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Hong Kong Basic Law Article 23 'National Security Law'

Updated: Apr 17, 2020

Not for the first time in Hong Kong we are hearing noises about "Article 23", but what is the purpose of this legislation and who wants it?


Source: Wikipedia


Article 23 of the Basic Law (BL 23) states:

"The Hong Kong Special Administrative Region shall enact laws on its own to prohibit any act of treason, secession, sedition, subversion against the Central People's Government, or theft of state secrets, to prohibit foreign political organisations or bodies from conducting political activities in the Region, and to prohibit political organisations or bodies of the Region from establishing ties with foreign political organisations or bodies."


Before 1997, the British colonial government introduced the Crimes (Amendment)(No.2) Bill 1996 in an attempt to concretise the concepts of "subversion" and secession" by confining them to actual violent conduct but of no avail. It failed as it was strongly opposed by Beijing and thus left a vacuum in the present legislation.



2003 National Security Bill

In February 2003, the HKSAR government proposed the National Security (Legislative Provisions) Bill 2003 to the Legislative Council (LegCo) which aimed to amend the Crimes Ordinance, the Official Secrets Ordinance and the Societies Ordinance pursuant to the obligation imposed by Article 23 of the Basic Law of the Hong Kong Special Administrative Region of the People's Republic of China and to provide for related, incidental and consequential amendments. The proposed bill caused considerable controversy in Hong Kong and a massive demonstration by 500,000 protesters on 1 July 2003. In the aftermath, Liberal Party chairman James Tien resigned from the Executive Council and the bill was withdrawn after it became clear that it would not get the necessary support from the Legislative Council for it to be passed. The bill was then shelved indefinitely.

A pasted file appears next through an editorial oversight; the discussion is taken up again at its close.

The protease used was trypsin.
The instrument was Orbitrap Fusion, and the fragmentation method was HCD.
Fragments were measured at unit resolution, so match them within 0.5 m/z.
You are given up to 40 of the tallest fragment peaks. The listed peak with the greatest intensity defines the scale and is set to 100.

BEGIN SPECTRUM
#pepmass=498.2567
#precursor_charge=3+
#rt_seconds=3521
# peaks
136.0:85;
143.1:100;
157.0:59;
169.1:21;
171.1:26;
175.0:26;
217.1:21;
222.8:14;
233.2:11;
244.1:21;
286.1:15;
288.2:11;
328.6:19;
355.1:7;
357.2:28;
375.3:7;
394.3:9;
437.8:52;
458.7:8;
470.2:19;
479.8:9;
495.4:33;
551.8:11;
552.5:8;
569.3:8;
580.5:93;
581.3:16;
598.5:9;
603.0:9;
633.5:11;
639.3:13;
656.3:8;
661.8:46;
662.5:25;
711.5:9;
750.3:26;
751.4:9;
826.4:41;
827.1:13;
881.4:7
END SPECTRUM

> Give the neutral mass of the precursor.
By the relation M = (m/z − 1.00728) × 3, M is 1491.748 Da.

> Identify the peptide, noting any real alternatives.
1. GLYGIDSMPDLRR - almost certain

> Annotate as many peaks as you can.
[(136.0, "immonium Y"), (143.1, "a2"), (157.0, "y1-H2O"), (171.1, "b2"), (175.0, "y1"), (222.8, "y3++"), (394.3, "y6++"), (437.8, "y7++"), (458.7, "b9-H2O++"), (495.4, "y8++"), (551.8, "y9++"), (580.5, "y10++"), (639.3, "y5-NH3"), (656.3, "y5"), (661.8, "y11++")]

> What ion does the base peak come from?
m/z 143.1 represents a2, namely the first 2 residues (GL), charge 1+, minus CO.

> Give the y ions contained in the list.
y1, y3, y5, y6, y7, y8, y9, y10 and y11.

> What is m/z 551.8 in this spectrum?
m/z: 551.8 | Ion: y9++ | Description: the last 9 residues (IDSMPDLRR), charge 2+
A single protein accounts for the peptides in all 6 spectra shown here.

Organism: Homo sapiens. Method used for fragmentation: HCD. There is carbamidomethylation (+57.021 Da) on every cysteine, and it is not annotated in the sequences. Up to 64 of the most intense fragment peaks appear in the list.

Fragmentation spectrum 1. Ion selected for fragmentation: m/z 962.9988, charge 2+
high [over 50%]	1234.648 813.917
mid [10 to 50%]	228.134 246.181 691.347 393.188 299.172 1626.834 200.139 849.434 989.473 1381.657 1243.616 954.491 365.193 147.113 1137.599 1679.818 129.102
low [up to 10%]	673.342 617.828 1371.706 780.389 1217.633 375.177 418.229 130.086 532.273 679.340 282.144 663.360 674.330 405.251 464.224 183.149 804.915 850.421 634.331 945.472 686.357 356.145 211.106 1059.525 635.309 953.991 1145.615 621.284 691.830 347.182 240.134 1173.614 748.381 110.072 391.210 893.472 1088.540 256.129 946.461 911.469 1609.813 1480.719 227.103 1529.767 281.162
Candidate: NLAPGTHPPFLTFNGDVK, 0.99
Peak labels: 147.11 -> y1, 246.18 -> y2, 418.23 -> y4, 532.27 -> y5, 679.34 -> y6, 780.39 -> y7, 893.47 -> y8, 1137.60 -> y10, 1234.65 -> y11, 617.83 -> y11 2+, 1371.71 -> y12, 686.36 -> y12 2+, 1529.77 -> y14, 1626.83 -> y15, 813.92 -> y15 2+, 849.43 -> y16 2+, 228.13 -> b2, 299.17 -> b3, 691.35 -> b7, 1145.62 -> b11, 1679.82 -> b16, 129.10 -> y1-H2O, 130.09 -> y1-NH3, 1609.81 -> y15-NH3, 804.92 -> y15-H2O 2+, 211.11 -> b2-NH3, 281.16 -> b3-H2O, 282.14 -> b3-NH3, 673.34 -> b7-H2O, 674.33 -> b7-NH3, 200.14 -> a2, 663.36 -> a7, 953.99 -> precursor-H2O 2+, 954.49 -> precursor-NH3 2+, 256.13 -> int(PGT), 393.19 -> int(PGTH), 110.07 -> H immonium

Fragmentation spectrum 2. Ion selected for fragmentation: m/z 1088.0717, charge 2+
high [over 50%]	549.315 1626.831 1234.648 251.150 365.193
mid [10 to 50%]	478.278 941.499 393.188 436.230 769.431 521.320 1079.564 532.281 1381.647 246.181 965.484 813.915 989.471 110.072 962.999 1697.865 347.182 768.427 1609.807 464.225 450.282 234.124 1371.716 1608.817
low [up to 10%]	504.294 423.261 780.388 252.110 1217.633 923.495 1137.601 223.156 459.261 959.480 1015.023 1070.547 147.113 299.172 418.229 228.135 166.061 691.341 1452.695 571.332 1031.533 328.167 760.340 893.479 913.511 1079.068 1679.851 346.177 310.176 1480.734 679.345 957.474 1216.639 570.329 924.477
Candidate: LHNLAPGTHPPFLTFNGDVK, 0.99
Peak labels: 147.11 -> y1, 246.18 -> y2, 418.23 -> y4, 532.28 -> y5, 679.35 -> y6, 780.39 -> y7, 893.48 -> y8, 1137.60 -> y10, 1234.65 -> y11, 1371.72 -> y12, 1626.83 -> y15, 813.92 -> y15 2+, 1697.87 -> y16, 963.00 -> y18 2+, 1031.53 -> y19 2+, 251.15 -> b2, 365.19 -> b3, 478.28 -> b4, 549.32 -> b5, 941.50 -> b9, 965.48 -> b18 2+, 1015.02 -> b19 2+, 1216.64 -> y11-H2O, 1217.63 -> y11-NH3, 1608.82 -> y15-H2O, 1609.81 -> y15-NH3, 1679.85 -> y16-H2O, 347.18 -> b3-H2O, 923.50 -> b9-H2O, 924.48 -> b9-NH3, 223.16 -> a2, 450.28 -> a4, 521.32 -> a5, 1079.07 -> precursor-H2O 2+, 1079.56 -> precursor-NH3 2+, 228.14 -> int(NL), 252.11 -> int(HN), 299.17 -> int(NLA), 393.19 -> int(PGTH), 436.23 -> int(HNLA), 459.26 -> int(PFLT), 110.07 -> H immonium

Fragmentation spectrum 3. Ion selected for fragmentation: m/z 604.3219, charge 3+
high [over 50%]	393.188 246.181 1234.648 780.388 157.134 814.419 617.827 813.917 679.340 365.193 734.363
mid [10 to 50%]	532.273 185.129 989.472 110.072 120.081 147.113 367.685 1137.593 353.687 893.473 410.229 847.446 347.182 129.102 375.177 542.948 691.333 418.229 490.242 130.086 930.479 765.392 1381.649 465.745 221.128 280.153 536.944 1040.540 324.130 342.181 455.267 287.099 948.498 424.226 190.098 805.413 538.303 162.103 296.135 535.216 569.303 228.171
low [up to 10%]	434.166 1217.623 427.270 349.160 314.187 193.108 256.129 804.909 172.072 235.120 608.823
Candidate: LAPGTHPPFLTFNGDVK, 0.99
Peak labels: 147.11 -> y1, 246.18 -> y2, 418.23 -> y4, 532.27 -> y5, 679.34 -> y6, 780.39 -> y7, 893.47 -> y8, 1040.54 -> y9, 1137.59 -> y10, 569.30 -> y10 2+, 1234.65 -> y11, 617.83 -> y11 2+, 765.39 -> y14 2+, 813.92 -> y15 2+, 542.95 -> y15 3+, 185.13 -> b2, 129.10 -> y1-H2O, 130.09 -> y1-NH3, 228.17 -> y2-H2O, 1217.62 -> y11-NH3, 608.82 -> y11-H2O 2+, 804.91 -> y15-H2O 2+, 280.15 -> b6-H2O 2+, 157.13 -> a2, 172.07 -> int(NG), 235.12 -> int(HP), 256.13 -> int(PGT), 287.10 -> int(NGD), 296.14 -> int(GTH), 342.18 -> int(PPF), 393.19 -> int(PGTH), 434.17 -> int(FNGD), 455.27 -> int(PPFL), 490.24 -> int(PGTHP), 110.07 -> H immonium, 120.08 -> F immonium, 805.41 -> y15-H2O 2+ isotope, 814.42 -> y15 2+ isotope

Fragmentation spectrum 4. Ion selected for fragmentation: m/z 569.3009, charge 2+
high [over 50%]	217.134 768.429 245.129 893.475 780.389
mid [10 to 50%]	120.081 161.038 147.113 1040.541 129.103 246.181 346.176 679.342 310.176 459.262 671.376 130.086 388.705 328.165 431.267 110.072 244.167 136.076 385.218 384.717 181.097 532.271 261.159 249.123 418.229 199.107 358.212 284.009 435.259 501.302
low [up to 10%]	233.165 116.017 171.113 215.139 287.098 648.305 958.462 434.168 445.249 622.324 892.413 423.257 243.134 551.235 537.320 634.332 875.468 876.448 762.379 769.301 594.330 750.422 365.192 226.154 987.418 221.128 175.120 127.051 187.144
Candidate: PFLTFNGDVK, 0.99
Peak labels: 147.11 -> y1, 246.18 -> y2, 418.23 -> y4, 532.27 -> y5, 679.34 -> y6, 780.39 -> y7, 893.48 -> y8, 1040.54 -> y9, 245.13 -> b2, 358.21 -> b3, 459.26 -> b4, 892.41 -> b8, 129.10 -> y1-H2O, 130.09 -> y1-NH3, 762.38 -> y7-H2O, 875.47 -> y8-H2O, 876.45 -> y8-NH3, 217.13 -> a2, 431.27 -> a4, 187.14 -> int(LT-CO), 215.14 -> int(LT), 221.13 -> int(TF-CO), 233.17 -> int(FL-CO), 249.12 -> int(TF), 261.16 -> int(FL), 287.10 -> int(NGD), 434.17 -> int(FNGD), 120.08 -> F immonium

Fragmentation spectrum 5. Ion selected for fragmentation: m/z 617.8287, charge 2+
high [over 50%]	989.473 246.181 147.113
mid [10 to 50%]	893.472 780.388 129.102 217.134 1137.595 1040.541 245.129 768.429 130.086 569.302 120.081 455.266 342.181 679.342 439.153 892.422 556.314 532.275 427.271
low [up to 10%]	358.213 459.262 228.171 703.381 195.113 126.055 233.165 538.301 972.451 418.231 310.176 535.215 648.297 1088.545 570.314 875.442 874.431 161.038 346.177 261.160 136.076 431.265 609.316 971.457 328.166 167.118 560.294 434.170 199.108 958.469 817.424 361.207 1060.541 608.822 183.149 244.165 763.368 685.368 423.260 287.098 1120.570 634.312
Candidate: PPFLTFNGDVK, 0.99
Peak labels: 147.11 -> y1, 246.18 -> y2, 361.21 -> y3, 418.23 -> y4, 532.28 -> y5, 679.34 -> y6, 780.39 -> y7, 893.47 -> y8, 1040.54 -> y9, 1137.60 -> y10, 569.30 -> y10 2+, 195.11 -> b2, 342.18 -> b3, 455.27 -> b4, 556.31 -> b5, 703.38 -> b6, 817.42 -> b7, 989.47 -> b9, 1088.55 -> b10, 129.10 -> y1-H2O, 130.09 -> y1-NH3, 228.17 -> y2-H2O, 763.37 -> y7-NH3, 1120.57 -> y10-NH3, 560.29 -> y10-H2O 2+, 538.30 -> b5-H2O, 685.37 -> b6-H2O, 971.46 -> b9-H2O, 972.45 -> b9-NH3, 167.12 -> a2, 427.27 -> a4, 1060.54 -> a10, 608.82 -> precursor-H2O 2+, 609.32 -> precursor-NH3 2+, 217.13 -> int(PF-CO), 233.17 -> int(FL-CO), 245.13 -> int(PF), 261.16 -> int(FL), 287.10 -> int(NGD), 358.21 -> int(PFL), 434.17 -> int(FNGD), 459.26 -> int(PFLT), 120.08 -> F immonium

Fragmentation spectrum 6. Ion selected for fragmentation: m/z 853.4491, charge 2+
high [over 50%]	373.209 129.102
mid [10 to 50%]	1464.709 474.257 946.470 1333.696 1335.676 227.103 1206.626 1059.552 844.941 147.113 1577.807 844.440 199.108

Hong Kong must not delay national security law, central government adviser says


Source: SCMP 21 December 2019


Hong Kong must not delay the introduction of a national security law, a central government adviser warned on Saturday, adding that it also needed to do a better job implementing its existing laws.

Wang Zhenmin, director of Tsinghua University’s Centre for Hong Kong and Macau Research, told a seminar in Beijing, that it was now an essential task for the city to put Article 23 legislation on the agenda.

The legal scholar was referring to a clause under the Basic Law, Hong Kong’s mini-constitution, which stipulates that the city must enact its own national security law - a proposal that prompted mass protests in 2003.

Wang was speaking a day after President Xi Jinping praised Macau for making efforts to protect national security - remarks that were widely interpreted as an indirect but obvious “to-do” list for Hong Kong.

Macau saw no large-scale protests when it enacted its national security law in 2009, unlike in Hong Kong six years previously, when the government abandoned the plan after half a million people took to the streets

Under Article 23 of the Basic Law, national security laws should prohibit seven types of activity: treason, secession, sedition, subversion against the central government, theft of state secrets, the hosting of political activities by foreign political organisations or bodies, and the establishment of ties between local and foreign political organisations.


Wang said five types of behaviour were already covered by existing Hong Kong law, but did not specify what these were.

He said that in these cases the “issue is about implementation”, but called on the Hong Kong government to take the lead in addressing the other two areas.


Wang Zhenmin urged the city government to take the lead.

“There are calls that the central government should [step in and] legislate for the two remaining types of behaviour,” said Wang.